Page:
Across the Universe

I have always been prone to what are known as ‘practical jokes’. There’s something in me that simply isn’t satisfied with reality as it exists on an everyday level. I want something more. I want something weirder and more outstanding. One of my early efforts was in Mrs Plant’s class at Wellgate Junior and Infant School. This was the first year. We had a lesson where each table was given an occupation – fireman, policeman, ambulance driver (this was the days before paramedics when the guy behind the wheel of the ambulance knew less about first aid than I did, aged five), soldier and so on, and had to do a drawing of the person carrying out their job. I was sat with two lads called Wayne. We were given ‘Bin man’. We each started off drawing the man himself – a jolly figure in an orange boiler suit clutching a plastic bin liner filled with cat shit and BSE-riddled meat. But smiling. And as I looked at one of the Wayne’s sheets the idea struck me. Now the moment of inspiration just appears, I can’t define it. It is a glorious instant when all the world feels to slide into place. Goethe said: ‘Whatever you can do or dream you can, begin it. Boldness has genius, power, and magic in it.’


Well, in that moment of magic I said something along the lines of: ‘Lads, we have the least glamorous of all the jobs given. Look at Lee over there with doctor. He’s sawing someone’s leg off to save their life. Even the mucky kid with the dodgy eye who never speaks is beavering away on a picture of someone building a house. We can’t compete with that sort of action by just having our fella pick up the bin and tip it into the back of the wagon, can we? Who’s going to think anything about that? We have to work harder. We have to show the bin man doing the job when it is at its worst.’ ‘How can we do that?’ the Waynes queried, looking at their neatly executed drawings. They could see where I was coming from, they could see that we had a problem on our hands. They looked worried. ‘We have to show him collecting the rubbish in really bad weather,’ says I. ‘Like, say, in a thunderstorm.’ So taking – this is an important bit – a blue crayon I went crazy with the sky on my own drawing. Huge, messy scrawls and jagged thunderbolts. ‘This is just to give an idea, you understand?  Can you see where I’m coming from, lads? I’m going to use black when I do it for real.’ The Waynes caught on. This was a cracking idea. This would elevate the humble bin man into a figure of towering heroism. ‘Use the black,’ I coached, ‘show him doing the job during a really bad storm.’ The Wayne’s took the ball and ran with it. They went absolutely wild with those crayons. They blitzed it. After a couple of minutes mad scribbling each of their bin men – still smiling – was surrounded by the apocalypse in black and grey. They added in lurid orange and bright yellow – lightening – the bin man was out doing his rounds with Hiroshima going off behind him. By the time they’d done you could barely make the poor bugger out amongst the debris of civilization disintegrating around him. He was collecting the bins on the day after tomorrow.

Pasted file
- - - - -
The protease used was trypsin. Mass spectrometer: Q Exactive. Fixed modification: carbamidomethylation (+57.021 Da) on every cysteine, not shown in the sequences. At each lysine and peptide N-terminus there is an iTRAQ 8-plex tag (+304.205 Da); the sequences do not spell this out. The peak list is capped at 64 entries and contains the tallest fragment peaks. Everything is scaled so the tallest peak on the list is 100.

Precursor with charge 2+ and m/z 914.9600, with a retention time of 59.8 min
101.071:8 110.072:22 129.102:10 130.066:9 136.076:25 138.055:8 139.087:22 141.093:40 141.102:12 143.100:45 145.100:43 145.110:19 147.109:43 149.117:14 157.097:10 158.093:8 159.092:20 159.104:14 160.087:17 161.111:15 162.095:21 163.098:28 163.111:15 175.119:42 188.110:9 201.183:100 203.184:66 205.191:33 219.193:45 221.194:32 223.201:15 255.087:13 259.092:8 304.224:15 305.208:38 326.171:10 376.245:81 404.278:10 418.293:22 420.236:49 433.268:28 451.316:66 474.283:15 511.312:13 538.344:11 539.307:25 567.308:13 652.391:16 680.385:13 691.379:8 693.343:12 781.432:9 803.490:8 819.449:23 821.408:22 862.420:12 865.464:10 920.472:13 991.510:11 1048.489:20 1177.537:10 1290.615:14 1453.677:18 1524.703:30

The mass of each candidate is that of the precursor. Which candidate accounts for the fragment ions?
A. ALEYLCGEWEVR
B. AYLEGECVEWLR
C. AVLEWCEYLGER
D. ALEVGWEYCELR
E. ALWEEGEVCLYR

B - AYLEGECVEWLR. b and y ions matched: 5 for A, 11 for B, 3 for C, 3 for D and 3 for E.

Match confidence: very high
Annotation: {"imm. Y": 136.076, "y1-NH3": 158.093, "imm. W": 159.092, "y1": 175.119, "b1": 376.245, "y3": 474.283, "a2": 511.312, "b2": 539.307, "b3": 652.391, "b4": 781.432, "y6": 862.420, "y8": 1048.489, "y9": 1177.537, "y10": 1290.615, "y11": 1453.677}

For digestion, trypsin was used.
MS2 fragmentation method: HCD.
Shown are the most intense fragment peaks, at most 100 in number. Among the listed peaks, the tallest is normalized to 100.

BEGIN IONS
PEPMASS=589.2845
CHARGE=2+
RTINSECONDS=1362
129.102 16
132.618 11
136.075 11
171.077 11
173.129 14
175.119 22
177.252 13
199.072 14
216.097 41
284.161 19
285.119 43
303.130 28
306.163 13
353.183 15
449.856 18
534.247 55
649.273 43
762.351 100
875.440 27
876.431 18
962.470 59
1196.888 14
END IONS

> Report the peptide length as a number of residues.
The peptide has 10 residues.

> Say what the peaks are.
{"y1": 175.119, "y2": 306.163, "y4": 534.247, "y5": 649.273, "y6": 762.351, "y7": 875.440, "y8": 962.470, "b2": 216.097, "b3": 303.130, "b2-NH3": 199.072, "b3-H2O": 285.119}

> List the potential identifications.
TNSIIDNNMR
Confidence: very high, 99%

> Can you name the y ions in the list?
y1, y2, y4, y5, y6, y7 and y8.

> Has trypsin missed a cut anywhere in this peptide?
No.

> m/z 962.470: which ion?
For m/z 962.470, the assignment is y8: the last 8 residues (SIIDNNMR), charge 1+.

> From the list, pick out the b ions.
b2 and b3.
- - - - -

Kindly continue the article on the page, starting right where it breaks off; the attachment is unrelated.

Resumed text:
Off the Waynes went to stand in line for marking, each with a cocky smile, confident that they were going to spank the arse of those kids who had only drawn soldiers coming under enemy fire and firemen dragging people from burning buildings. They’d struck a new chord – the bin man was society’s unsung hero.


I finished mine off and joined them a few places back. As I got to into the queue, the first of the Wayne’s made it to Mrs Plant’s desk. ‘What on earth is this?!’ I heard her exclaim. Wayne #1 stammered a reply. ‘Showing him doing the job in the worst weather, miss.’ ‘This is a mess! This is a disgrace!’ an angry, outraged tone emerging, ‘And you’ve spent all lesson making this rubbish?!’ You could tell by Mrs Plant’s voice that she thought Wayne #1 was trying to have her pants down. Wayne #2 was a bit further back in line from #1 and I could see the nervous look descend on his face as Wayne #1 slumped tearfully back to the table. Wayne #2 casting worried glances at his drawing of the bin collection in Nagasaki. You could tell he wanted to run, to rip it up and start again, in the words of Edwin Collins. But there was nothing he could do other than slowly shuffle towards his doom. Which he did. ‘Not another one from that table?!’ Mrs Plant screamed. To turn from a lovely picture of a nurse fitting a catheter to an old man by a quiet girl called Janet, to THIS!


The bollocking was lethal. She ripped him a new arsehole. He probably still wakes up sweating about it now, all these years later. Off Wayne #2 shambled, an accusing look at me. Would could I do? I shrugged. You could see he was comforting himself by the fact that I was up next and my turn was bound to be the worst of the three. Mrs Plant had built herself up into a fury by this point and she was going to flay me alive at least.


So I hands over my drawing. In which I had diligently and carefully coloured the remainder of my sky in a glorious, summery shade of blue. And put a big yellow sun in the corner, complete with radiating sun beams. ‘At last,’ says Mrs Plant, a smile cracking on her erstwhile gloomy face, ‘a good, sensible drawing from that table. Well done. Gold Star.’ Thank you, miss.


The daggers look I got as I approached my desk just added the final touch. Absolutely hilarious. How I didn’t wet myself, I don’t know.


And so it began.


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